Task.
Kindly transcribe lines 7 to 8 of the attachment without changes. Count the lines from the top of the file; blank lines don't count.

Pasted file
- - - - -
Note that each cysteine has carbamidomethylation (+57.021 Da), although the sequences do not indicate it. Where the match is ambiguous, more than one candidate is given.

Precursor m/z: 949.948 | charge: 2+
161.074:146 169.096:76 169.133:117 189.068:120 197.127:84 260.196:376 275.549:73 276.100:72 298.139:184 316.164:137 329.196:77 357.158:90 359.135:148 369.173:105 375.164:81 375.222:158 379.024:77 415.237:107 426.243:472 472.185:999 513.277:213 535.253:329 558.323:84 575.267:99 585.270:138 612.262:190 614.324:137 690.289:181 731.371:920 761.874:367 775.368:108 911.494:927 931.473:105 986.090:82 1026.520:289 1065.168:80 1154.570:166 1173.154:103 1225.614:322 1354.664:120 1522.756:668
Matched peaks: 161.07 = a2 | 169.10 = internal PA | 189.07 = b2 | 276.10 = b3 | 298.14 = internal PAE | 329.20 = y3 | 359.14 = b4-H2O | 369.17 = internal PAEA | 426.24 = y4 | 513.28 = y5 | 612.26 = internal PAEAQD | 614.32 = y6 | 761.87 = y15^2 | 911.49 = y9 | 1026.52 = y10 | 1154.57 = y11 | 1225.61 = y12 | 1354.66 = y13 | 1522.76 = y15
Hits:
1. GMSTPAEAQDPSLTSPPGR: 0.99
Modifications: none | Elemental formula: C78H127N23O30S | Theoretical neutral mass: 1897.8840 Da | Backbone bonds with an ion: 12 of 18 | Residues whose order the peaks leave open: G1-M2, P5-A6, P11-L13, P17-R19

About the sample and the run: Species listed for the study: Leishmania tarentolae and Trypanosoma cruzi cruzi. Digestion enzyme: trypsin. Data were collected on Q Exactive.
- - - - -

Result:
Modifications: none | Elemental formula: C78H127N23O30S | Theoretical neutral mass: 1897.8840 Da | Backbone bonds with an ion: 12 of 18 | Residues whose order the peaks leave open: G1-M2, P5-A6, P11-L13, P17-R19

About the sample and the run: Species listed for the study: Leishmania tarentolae and Trypanosoma cruzi cruzi. Digestion enzyme: trypsin. Data were collected on Q Exactive.